Every pre-med student’s biggest nightmare is to have worked really hard for years and then still receive a rejection letter or no interview invites at the end of interview season. If you are someone in this position, read ahead based on the category that fits you best.
No Interview Invites
It is very important to take some time to reflect and dissect through why you did not receive any interview invites this season. I will talk through a couple of the most common causes for not receiving interview invites.
You applied to only competitive programs
Many of us would think why would anyone only apply to competitive programs and not apply to a bunch of safety programs? Most of us just want to get in and apply broadly. However, this is not the case for everyone. If you only applied to select programs because you did awesome on your MCATS and your GPA is near perfect, this does not guarantee that you will get into a top-notch medical school. When you are applying to the competitive programs, remember that you are dealing with a completely different situation because most other people applying to these programs also did very well in undergrad and are competing with you for a spot. It is hard to figure out how admissions committee’s decide between these highly qualified applicants but it is always better to not bank on the idea that one of the 20-30 prestigious medical schools will accept you. You should always apply broadly in the sense that you should apply to “safety schools” because you never want it to be the end of interview season and not have received an interview but got a 35+ on your MCAT (not entirely sure how that number would translate on the new MCAT).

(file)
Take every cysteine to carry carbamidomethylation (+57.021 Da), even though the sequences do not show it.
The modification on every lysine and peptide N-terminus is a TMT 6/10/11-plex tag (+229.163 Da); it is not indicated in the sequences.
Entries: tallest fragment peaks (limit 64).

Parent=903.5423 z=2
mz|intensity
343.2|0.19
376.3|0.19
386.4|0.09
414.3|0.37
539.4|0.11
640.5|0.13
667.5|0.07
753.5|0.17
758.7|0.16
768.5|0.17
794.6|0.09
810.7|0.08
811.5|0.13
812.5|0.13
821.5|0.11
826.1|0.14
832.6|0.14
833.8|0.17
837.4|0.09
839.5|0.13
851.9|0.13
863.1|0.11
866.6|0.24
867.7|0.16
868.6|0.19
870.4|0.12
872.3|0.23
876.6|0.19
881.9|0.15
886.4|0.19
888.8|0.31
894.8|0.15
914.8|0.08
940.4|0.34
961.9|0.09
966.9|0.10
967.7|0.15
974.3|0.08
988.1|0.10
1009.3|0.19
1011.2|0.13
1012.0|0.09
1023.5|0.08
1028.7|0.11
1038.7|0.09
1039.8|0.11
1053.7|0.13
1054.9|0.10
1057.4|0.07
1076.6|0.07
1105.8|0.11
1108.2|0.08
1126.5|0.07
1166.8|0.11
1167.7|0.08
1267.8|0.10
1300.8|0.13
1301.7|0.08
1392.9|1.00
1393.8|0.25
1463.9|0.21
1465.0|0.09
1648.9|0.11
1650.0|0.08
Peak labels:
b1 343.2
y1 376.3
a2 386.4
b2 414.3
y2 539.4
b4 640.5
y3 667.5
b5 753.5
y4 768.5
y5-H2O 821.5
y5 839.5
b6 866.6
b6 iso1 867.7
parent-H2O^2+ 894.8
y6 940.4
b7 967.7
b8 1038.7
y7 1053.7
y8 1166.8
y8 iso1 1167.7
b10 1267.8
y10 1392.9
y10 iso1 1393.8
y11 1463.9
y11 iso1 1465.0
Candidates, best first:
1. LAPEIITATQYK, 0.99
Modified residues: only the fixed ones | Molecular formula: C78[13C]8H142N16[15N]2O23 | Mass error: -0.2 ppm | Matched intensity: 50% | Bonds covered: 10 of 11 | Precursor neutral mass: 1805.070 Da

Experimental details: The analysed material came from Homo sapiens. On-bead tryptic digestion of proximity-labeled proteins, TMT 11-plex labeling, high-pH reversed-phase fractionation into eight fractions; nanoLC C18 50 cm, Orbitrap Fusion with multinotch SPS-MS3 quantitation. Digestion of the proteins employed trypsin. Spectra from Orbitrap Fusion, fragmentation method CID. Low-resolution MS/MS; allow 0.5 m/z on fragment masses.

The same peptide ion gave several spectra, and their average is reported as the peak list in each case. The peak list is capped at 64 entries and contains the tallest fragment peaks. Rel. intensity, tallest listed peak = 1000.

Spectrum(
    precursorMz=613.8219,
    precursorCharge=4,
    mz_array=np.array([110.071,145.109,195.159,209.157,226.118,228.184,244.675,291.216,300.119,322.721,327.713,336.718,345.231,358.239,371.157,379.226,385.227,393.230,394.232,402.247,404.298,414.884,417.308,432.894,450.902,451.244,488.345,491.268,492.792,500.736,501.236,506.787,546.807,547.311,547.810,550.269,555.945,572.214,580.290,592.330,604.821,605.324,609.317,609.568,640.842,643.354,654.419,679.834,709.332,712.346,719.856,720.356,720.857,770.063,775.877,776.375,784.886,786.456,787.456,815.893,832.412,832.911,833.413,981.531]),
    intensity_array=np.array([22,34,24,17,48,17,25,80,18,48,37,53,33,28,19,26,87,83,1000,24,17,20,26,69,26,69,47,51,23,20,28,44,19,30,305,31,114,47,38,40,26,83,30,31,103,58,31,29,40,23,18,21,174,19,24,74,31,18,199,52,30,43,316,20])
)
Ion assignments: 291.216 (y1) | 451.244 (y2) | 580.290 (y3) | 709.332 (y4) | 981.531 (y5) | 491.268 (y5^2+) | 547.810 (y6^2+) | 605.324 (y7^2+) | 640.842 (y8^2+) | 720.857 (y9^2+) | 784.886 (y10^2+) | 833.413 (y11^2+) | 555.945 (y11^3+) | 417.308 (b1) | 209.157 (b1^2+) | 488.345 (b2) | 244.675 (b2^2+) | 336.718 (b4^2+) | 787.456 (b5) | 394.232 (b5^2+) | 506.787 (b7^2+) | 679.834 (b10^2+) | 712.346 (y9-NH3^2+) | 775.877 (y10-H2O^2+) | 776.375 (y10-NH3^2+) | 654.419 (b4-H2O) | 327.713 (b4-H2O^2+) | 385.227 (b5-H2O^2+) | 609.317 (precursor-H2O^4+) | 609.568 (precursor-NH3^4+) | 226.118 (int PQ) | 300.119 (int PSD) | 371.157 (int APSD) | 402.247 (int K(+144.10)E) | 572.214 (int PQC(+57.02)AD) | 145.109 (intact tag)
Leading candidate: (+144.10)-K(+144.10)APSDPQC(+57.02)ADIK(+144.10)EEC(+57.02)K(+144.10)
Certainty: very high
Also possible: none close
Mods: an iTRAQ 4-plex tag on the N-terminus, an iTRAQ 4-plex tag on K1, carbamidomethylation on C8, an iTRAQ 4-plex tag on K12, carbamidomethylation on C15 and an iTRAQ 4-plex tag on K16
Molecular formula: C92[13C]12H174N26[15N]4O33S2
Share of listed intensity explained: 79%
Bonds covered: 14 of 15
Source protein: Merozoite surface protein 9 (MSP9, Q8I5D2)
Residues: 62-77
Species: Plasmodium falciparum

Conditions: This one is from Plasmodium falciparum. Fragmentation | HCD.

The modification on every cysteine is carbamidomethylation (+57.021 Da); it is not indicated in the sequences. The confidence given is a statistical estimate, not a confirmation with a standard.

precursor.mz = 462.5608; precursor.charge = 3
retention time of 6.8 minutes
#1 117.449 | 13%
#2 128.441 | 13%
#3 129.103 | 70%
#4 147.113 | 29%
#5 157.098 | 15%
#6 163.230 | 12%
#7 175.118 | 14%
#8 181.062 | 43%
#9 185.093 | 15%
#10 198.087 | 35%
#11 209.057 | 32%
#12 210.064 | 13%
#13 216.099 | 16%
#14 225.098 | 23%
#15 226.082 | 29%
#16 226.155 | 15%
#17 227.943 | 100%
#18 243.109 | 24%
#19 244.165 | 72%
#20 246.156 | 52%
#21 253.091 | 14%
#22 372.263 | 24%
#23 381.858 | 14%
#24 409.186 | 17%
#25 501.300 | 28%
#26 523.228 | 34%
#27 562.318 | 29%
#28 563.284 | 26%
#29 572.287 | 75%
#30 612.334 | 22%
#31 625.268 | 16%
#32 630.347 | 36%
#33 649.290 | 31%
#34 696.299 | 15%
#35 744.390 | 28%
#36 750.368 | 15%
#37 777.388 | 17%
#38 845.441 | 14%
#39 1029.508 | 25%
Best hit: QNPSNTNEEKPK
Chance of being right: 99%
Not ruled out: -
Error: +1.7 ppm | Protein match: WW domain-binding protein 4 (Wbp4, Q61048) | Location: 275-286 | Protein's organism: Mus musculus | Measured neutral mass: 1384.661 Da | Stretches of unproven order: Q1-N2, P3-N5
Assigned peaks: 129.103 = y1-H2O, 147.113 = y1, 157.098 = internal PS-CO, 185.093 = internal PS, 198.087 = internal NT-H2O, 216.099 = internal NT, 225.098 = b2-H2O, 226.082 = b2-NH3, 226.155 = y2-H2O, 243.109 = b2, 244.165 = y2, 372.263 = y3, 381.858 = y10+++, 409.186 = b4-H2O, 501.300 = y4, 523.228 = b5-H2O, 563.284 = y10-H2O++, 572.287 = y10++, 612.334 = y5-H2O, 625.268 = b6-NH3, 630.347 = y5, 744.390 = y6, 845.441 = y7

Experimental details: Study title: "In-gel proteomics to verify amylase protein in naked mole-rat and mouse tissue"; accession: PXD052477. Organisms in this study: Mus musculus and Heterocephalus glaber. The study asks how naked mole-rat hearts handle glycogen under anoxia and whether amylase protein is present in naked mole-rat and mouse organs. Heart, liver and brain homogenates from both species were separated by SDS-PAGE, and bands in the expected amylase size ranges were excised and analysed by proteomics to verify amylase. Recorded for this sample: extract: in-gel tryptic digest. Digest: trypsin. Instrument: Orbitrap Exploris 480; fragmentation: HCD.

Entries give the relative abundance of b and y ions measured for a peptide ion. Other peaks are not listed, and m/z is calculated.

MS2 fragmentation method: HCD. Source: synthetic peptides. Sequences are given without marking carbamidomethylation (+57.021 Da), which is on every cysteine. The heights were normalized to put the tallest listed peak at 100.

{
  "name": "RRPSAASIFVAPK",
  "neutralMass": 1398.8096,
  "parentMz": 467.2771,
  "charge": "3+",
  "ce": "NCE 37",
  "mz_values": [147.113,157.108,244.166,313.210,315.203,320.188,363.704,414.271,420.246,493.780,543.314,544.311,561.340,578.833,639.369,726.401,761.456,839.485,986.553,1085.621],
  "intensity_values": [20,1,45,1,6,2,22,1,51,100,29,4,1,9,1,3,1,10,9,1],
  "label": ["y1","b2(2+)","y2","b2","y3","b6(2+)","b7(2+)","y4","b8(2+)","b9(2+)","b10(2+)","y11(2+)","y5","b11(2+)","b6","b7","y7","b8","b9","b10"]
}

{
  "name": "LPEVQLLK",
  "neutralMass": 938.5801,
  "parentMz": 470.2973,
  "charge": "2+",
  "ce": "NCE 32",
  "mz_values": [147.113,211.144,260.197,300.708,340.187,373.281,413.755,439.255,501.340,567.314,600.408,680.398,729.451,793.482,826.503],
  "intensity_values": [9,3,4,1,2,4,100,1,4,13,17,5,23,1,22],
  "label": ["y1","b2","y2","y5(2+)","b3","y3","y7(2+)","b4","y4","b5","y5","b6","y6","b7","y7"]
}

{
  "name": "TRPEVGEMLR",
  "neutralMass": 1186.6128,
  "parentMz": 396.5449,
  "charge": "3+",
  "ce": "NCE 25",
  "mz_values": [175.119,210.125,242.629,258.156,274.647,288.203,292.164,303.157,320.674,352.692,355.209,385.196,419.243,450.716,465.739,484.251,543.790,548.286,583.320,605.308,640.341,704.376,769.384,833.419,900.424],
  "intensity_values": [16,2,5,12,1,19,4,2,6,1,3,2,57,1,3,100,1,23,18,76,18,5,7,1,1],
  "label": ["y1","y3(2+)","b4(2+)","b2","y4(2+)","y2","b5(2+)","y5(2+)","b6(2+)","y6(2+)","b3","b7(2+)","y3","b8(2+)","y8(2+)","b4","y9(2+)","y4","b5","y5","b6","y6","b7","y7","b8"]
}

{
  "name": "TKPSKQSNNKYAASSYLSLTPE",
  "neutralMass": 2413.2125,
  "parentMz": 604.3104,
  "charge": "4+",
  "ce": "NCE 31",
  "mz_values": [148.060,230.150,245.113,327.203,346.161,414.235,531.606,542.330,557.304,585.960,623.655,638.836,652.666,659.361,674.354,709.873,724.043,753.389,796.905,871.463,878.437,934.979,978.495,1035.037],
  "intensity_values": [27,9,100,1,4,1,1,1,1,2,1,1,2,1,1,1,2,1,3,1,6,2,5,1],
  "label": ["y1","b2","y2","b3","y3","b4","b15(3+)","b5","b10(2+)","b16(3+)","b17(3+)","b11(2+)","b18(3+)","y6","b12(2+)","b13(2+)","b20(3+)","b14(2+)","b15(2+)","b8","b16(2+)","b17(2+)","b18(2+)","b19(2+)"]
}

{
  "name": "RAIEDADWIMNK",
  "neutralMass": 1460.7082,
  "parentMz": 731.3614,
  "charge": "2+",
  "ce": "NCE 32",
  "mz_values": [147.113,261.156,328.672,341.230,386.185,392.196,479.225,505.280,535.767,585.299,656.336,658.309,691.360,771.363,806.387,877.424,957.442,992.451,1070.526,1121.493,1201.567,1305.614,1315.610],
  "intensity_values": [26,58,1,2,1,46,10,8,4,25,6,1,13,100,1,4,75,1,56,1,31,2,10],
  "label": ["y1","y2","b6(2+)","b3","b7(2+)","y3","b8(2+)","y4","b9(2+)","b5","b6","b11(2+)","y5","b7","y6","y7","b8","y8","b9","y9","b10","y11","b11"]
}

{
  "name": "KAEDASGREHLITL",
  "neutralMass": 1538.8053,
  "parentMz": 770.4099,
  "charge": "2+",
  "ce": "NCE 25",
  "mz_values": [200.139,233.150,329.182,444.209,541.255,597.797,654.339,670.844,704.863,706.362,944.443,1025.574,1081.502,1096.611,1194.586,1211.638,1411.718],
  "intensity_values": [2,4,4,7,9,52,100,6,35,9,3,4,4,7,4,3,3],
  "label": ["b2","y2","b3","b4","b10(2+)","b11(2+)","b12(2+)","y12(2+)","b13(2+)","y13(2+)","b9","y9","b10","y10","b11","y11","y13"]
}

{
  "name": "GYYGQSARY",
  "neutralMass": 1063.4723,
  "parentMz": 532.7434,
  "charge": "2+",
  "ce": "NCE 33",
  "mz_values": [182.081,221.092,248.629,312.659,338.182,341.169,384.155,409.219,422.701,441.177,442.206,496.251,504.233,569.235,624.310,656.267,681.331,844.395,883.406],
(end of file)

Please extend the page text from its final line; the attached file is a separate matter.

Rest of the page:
You applied to a very limited geographical region